Wanting to ameliorate the world’s big problems can be frustrating, especially for those who feel ineffective because they are young. Marketers are figuring out that teenagers resent this feeling of powerlessness and are pushing products that make young buyers feel as though they are making a difference, says Michael Wood, vice president of Teenage Research Unlimited. His example: Ethos Water from Starbucks, which contributes five cents from every bottle sold to water-purification centres in developing countries. “This is a very easy way for young people to contribute. All they have to do is buy bottled water,” Mr. Wood says. “Buying products or supporting companies that give them ways to support global issues is one way for them to get involved, and they really appreciate that.”

Convenience is also driving consumer activism. Joe Curnow, national coordinator of United Students for Fair Trade, says she first got involved about five years ago as a high schooler when she spent time hanging out in cafes. Buying coffee with an eco-friendly label “was a very easy way for me to express what I believed in”, she says. For young teens, consumption is their first foray into activism. At the Fayerweather Street School, Emma Lewis teamed up with classmates Kayla Kleinman and Therese LaRue to sell Fair Trade chocolate, cocoa, and other products at a school fundraiser in November. When the tally reached $8,000, they realised they were striking a chord.

Some adults hasten to point out the limitations of ethical consumption as a tool for doing good deeds and personal growth. Gary Lindsay, director of Children’s Ministries, encourages Fair Trade purchases, but he also organises children to collect toys for foster children and save coins for a playground-construction project in Tanzania. He says it helps them learn to enjoy helping others even when they are not getting anything tangible in return. “When we’re benefiting, how much are we really giving? Is it really sacrifice?” Mr. Lindsay asks of Fair Trade products, he says: “Those things are great when we’re given opportunities like that once in a while, but I think for us to expect that we should get something out of everything we do is a very selfish attitude to have.”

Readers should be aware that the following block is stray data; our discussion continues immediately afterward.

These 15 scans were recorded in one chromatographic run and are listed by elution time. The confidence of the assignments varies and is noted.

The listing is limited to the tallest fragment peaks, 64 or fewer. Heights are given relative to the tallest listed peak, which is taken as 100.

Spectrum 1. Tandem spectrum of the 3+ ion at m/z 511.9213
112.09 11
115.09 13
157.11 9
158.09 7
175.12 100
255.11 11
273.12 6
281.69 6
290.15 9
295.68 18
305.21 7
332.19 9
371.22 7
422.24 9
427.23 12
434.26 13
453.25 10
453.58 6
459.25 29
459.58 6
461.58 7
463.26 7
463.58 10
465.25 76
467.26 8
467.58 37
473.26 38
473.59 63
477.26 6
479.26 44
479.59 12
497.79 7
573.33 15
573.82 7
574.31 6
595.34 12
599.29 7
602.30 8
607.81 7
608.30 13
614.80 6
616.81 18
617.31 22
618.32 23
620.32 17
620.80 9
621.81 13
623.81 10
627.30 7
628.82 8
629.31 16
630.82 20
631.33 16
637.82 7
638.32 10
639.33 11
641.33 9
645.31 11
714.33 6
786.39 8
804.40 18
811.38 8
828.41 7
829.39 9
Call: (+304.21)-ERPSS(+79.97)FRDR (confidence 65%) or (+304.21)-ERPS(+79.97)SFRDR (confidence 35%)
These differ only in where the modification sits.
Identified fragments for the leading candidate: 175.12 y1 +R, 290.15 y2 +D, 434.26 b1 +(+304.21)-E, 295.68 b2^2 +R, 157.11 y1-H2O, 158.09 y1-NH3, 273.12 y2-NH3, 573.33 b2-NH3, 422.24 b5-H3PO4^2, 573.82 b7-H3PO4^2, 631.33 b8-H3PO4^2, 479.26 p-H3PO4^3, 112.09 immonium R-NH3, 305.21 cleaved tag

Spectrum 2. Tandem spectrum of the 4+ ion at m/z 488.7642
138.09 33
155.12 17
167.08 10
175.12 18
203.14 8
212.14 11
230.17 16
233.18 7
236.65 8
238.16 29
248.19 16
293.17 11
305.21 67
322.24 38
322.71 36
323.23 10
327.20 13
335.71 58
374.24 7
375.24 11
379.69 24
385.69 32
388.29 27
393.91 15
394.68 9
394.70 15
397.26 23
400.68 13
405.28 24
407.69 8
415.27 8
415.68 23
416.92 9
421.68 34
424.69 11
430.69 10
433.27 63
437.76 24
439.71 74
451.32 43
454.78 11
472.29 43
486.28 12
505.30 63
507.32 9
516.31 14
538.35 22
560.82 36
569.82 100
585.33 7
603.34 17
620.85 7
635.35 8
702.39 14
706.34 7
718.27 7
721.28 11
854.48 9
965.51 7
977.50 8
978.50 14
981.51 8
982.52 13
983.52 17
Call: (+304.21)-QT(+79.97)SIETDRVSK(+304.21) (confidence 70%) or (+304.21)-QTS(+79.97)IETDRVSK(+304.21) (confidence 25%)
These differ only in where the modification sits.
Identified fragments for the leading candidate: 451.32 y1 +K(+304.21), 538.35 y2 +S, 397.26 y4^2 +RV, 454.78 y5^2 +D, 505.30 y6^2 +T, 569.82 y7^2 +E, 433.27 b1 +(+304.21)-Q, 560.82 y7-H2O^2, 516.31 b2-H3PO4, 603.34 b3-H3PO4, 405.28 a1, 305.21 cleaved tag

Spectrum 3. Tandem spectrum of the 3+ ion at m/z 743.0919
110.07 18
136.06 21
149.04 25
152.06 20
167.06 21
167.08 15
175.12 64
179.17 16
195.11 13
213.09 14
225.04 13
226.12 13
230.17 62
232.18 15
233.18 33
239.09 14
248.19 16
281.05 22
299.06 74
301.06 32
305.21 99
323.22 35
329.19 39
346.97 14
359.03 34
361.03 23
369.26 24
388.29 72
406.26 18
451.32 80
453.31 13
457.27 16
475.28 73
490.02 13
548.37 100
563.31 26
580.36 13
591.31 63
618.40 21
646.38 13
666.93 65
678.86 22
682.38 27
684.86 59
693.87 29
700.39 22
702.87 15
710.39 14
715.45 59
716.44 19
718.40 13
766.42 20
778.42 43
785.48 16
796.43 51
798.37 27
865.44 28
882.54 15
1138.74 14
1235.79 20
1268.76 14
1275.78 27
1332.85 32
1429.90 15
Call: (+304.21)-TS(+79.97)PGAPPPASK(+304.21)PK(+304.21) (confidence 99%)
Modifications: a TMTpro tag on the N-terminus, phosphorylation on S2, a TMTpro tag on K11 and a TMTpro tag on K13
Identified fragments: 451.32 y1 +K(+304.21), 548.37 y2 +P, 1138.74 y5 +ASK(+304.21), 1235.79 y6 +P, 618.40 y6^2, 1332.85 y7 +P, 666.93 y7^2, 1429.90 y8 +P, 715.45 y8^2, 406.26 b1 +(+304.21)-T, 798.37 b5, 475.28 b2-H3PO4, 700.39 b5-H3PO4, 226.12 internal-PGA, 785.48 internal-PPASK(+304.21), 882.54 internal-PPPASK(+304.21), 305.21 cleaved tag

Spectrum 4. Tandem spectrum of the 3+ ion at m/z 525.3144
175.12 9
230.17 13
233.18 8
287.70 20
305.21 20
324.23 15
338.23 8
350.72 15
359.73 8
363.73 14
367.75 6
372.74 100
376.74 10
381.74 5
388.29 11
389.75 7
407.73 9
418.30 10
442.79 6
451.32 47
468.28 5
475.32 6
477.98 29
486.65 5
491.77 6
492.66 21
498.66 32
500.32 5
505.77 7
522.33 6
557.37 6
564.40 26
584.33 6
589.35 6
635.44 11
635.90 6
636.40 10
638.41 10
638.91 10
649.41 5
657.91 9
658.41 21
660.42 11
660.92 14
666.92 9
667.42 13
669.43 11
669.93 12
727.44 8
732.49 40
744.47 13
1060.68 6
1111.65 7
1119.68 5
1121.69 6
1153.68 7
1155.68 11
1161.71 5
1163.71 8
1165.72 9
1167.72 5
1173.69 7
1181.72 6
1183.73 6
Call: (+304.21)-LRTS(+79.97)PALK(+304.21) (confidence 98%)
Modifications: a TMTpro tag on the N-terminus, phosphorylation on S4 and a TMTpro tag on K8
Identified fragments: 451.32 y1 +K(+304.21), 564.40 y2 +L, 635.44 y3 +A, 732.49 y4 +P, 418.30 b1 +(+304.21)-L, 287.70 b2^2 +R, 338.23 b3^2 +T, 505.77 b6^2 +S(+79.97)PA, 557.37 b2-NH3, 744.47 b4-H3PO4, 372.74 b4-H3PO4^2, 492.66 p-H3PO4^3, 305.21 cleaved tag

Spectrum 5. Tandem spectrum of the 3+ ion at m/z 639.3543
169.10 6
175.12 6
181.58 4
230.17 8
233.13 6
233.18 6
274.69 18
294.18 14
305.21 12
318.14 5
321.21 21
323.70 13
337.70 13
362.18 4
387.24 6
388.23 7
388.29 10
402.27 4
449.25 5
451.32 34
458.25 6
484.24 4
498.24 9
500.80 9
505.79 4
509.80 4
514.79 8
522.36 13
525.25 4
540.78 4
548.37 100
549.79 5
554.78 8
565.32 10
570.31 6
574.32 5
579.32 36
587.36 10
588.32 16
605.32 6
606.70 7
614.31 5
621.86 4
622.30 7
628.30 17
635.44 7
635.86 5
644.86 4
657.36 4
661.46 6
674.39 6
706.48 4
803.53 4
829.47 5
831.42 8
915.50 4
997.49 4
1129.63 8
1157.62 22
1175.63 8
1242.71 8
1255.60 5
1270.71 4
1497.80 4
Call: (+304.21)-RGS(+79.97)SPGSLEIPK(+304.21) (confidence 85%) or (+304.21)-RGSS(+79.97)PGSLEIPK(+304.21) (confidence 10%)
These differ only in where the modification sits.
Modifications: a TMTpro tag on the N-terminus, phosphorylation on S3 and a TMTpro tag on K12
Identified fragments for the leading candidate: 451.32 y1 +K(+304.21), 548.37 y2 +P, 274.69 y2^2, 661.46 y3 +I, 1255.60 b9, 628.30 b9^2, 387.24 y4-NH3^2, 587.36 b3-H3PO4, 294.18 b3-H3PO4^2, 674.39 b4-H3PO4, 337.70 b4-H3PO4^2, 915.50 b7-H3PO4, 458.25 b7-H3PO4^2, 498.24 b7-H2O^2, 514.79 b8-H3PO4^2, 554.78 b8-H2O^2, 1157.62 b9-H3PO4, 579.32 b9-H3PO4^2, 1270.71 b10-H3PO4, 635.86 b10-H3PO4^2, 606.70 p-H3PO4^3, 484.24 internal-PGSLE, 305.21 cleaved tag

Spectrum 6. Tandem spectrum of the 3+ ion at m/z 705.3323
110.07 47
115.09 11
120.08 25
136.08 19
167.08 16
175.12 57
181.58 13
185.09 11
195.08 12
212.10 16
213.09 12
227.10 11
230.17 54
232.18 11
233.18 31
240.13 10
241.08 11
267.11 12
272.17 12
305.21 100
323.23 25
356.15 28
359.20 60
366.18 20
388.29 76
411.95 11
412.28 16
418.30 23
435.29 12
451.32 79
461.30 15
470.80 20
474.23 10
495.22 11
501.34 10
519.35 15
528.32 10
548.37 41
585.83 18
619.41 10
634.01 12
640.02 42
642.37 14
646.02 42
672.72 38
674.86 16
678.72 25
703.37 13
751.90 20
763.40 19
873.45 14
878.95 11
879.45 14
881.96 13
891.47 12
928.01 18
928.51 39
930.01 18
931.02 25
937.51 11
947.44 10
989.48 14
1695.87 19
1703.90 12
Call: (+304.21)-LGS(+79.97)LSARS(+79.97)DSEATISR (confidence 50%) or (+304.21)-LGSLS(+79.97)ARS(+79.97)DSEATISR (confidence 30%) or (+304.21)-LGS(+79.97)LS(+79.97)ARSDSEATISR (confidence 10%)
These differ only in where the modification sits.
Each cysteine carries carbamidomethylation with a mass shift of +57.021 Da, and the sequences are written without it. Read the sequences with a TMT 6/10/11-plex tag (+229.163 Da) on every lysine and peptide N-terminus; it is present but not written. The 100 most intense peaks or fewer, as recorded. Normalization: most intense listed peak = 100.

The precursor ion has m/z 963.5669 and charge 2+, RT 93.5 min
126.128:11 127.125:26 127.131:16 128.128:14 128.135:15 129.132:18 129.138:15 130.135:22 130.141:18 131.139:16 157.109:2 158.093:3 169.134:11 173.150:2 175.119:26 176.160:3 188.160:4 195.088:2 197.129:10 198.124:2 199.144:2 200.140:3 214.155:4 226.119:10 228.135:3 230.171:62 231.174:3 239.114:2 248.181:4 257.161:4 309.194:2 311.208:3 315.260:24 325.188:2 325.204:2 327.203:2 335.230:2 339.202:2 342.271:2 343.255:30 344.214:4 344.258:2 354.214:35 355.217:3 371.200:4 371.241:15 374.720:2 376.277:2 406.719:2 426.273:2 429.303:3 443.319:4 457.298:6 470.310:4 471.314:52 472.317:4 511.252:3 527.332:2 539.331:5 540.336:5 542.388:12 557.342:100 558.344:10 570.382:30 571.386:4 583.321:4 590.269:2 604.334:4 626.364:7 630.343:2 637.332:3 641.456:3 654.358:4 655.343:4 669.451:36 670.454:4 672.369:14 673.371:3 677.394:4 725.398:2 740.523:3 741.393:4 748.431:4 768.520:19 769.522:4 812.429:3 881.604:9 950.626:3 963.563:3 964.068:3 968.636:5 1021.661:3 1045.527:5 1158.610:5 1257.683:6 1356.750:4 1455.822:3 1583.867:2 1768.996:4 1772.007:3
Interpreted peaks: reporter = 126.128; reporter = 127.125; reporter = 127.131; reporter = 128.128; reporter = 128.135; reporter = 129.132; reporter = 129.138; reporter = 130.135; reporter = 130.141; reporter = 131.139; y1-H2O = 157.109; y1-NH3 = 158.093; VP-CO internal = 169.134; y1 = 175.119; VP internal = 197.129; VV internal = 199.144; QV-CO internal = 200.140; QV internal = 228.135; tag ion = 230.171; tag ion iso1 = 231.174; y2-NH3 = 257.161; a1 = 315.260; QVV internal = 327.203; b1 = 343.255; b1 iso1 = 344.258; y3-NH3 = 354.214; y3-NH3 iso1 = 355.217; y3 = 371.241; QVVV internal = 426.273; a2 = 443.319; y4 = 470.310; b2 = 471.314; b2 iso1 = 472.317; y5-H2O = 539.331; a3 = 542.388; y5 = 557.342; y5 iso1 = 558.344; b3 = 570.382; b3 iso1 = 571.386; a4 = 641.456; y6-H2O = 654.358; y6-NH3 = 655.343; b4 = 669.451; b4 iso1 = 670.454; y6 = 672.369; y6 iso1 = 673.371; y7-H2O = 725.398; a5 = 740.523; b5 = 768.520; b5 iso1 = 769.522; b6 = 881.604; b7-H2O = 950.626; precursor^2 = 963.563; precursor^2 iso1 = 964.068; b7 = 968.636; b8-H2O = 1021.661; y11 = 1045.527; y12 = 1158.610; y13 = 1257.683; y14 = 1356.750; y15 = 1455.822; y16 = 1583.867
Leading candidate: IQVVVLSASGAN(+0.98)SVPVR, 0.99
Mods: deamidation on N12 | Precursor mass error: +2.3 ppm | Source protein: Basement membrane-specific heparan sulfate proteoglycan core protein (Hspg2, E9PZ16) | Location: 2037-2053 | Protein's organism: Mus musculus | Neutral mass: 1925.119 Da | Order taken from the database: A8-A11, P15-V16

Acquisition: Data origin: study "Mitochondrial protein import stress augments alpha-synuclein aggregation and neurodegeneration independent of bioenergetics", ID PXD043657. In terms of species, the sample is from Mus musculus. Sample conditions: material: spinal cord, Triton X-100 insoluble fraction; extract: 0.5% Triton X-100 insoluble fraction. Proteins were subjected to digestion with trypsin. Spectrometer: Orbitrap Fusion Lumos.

Questions 27-30
Choose the correct letter A, B or C.

27. Trying to change the world through what people purchase began with
A chocolate
B clothing
C coffee

28. Bon Appetit had_______colleges using its services in 2006.
A 25
B 58
C 71

29. Buying Ethos Water helps provide money for
A poor people in Africa.
B poor farmers.
C clean water projects.

30. Joe Curnow first got involved with consumer activism through buying
A coffee
B cocoa
C water

Questions 31-35
Complete the following sentences using NO MORE THAN ONE WORD from the text for each answer.

Eighth-graders from Fayerweather Street School go to the natural-foods grocer’s rather than the (31)………….

Bon Appetit limits its growth (32)…………………

Previously, young generations were (33)…………………to make sacrifices.

Young people can feel frustrated and (34)……………..because of their age.

Gary Lindsay (35)………………….people to buy products that make use of Fair Trade.

Questions 36-40
Do the following statements agree with the information given in Reading Passage? In boxes 36 – 40 write:

TRUE                     if the statement agrees with the information
FALSE                   if the statement contradicts the information
NOT GIVEN        if there is no information on this

36. Fair Trade coffee is more expensive than usual coffee.
37. Bon Appetit used to sell sugared cereal.
38. Rob Everts thinks that kids do not understand about protecting the environment.
39. Summer Rayne Oakes will wear clothes that do not look so good as long as they promote Fair Trade.
40. Gary Lindsay thinks people should do more than just consume ethically.